Some experts see them as the next step in preventing climate chaos. Others think they shouldn’t be mentioned.

Carbon dioxide removal (CDR) technologies, which remove carbon from the atmosphere, are one of the most controversial climate research topics.

The IPCC’s latest climate science study rekindled the debate about CDR last month. The analysis showed that absorbing and storing carbon dioxide, however expensive, may help keep global temperatures safe.

Scientists and politicians disagree. Some argue research should prioritize technology.

Others advise against trusting untested technology before we have fully installed reliable low-carbon technologies like renewable energy.

Climate envoy John Kerry expressed his concerns. “Some scientists suggest that there could be an overshoot [of global temperatures, beyond the 1.5C above pre-industrial levels that governments are targeting] and you could clawback, so to speak; you have technologies and other things that allow you to come back.

“The danger with that, which alarms me the most and motivates me the most, is that according to the science, and the best scientists in the world, we may be at or past several tipping points that they have been warning us about,” he said. The threat is irreversibility.

The former UK government chief scientific adviser Sir David King fiercely disagrees. Because the globe is almost certain to exceed the global target limit of 1.5C over pre-industrial levels, he believes several types of CDR will be needed, along with ways to “repair” the climate, such refreezing the ice caps.

“We are already 1.35C above pre-industrial levels,” he claimed. “The Arctic is already more than 3C above the pre-industrial average.”

New technological startups show that many companies and investors regard CDR as a business opportunity. These startups are investigating “scrubbers” that chemically remove carbon dioxide from the air, “biochar” that creates fertilizer from burning wood waste without oxygen, and carbon capture and storage (CCS), which liquefies and pumps carbon dioxide into underground geological formations. The IPCC report has encouraged investment and acceptance.

“The next decade will require a massive scale-up to meet IPCC carbon removal targets. “Startups are meeting this climate challenge by developing a suite of approaches that can make a gigaton impact,” said Tania Timmermann, the chief technology officer of Andes, a business that hopes to utilize microorganisms to trap carbon in soil.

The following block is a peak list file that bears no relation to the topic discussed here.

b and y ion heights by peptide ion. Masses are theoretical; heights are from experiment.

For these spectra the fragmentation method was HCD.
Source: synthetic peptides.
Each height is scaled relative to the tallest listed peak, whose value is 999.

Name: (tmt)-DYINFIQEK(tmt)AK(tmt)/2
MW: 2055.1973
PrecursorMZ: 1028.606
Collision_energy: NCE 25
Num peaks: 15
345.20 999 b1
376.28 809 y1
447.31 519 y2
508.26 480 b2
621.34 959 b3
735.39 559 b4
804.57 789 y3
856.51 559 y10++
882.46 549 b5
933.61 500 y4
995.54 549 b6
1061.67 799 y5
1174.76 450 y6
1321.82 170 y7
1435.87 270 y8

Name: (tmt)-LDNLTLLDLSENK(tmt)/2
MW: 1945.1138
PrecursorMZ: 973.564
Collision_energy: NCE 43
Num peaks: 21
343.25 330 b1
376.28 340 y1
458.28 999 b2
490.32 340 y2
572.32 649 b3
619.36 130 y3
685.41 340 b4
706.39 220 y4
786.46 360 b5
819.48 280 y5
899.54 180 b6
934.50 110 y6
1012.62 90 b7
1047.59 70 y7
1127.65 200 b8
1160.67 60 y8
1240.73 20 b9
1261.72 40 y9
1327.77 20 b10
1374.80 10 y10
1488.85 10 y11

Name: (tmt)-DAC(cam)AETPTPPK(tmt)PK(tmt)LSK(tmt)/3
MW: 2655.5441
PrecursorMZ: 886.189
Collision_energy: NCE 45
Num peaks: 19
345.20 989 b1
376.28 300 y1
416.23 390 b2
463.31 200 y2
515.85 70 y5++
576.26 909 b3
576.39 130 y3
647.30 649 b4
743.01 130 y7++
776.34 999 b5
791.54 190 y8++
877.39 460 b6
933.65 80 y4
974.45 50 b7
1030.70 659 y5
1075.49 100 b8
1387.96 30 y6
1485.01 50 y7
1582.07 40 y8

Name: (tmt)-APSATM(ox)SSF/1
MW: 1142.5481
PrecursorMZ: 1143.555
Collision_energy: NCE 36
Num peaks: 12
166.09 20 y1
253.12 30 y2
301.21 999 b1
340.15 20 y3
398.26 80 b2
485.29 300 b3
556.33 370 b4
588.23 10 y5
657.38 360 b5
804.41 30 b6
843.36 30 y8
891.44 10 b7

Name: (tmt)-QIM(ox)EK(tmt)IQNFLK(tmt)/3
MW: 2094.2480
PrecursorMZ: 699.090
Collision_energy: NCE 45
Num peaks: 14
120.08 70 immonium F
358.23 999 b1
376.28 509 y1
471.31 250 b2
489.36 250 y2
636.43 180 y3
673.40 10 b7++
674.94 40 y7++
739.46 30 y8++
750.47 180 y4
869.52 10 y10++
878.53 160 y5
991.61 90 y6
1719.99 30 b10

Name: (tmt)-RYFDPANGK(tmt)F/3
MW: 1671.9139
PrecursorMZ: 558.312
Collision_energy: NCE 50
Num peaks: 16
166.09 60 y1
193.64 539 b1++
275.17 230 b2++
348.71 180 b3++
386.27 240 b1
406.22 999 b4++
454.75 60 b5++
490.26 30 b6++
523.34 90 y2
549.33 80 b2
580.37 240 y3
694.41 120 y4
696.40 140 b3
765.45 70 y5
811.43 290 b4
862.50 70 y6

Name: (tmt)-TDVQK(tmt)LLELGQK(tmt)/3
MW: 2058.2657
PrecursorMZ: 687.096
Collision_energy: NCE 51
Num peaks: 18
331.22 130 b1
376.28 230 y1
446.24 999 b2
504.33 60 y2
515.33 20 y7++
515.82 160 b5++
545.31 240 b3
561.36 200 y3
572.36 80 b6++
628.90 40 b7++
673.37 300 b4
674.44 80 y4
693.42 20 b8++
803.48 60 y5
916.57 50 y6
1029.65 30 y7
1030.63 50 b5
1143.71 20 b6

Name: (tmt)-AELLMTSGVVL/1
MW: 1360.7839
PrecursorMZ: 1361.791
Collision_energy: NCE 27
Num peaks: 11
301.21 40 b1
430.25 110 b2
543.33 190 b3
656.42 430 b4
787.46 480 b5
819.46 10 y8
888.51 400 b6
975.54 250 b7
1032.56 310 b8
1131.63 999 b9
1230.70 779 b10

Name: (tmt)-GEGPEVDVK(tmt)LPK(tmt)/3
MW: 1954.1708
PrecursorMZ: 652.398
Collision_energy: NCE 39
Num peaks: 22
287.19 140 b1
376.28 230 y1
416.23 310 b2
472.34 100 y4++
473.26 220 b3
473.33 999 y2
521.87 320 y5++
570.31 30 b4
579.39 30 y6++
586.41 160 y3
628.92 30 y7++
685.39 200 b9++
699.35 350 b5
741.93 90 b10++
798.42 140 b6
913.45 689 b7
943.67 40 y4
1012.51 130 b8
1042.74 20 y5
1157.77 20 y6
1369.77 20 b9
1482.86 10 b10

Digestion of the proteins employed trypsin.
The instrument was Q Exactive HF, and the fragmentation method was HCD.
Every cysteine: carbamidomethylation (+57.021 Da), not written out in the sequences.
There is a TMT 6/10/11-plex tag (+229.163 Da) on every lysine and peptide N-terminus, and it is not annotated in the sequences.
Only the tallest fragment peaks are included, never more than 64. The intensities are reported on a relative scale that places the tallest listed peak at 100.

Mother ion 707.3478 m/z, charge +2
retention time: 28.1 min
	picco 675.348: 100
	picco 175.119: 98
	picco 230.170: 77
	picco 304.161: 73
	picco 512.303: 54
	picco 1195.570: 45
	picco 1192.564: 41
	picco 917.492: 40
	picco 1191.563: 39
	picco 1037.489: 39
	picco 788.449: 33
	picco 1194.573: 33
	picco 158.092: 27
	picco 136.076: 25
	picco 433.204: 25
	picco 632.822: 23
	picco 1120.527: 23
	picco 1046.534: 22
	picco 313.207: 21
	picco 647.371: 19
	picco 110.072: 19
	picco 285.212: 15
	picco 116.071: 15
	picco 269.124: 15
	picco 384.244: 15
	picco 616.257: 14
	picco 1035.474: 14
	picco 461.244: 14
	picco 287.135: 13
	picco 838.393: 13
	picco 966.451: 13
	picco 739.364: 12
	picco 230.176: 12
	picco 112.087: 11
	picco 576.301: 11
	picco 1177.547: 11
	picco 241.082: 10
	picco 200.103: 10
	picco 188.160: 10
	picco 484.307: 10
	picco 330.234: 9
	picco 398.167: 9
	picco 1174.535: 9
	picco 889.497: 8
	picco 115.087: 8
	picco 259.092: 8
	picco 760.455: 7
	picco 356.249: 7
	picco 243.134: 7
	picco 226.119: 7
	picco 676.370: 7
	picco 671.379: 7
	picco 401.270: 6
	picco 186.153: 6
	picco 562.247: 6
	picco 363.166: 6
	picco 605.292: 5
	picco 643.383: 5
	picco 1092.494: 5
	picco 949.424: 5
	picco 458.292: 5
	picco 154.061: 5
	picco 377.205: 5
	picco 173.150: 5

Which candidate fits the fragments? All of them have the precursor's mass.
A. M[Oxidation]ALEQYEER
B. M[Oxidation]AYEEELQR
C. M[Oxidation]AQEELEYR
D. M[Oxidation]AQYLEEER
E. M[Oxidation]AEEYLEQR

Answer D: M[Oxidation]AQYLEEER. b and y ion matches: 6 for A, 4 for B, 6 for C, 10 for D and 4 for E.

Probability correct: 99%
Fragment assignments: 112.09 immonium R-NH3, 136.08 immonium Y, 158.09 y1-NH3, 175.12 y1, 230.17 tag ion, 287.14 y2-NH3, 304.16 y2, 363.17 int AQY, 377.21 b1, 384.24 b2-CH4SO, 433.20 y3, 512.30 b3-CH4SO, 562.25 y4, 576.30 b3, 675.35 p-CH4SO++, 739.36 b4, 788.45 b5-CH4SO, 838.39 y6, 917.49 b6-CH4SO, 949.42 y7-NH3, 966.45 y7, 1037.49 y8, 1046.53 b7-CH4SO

“The IPCC report makes clear that the window of opportunity is closing quickly, highlighting the urgent need to reduce greenhouse gas emissions,” said Ben Rubin, executive director of the Carbon Business Council, which represents many CDR specialists. The paper states that gigatonnes of carbon removal are needed to repair the climate. “Innovators are finding cost-effective and responsible ways to deploy carbon removal.”

Scientists and governments argued over the IPCC report’s controversial part until the last minute. After hours of haggling, scientists and government representatives from any UN member who wants to participate added a few CDR remarks to the final 36-page summary for policymakers, which distills the main messages.

CDR and CCS were prioritized by Saudi Arabia and other oil-producing nations. The summary included nine CDR and several CCS references.

Saudi Arabia brought 10 seasoned negotiators.

The references upset many scientists, campaigners, and green specialists. They worry that suggesting carbon dioxide removal is possible could mislead people. Most CDR technologies are unproven, limited, expensive, and take years to develop.

“We need to challenge the idea that we have to do less now, because we can do more later, with technofixes,” said Center for International Environmental Law climate and energy program director Lili Fuhr. It’s risky.”

“My feeling about CDR is that we should pretend it is not an option,” said IPCC lead author Friederike Otto, senior lecturer at Imperial College London’s Grantham Institute. Assume CDR is impossible. We don’t have a scaleable technology, so we should construct our policy as though CDR isn’t an option.”

She said CDR may be a harmful distraction and questioned if it was wise to invest in technology with uncertain future advantages when viable emissions-reduction methods were not being deployed quickly enough. “CDR has already been used to dither and delay,” she claimed.

Otto said: “It’s very important to highlight that we still can keep to 1.5C – we have the knowledge and tools to do it. We lack political will and urgency.”

King agrees that some scientists are skeptical of CDR, but he believes it is necessary due to inaction. “[Those who object] are taking the exact position I took in 2015, when I was leading UK global negotiations,” he remarked. “But we can’t waste time.”

King, who is working with Cambridge University’s engineering department to refreeze the Arctic, notes that the IPCC report found only a narrow opportunity for the world to limit heating to 1.5C, which requires massive greenhouse gas reductions in the next few years, which is unlikely.

He argued the IPCC did not go far enough on CDR. “I expect 1.5C by the end of the decade. The IPCC’s claim that lowering emissions will keep us below that level is wrong. We must remove our atmospheric carbon. It may be expensive, but losing our civilization is worse.”

    Leave a Reply

    Your email address will not be published. Required fields are marked *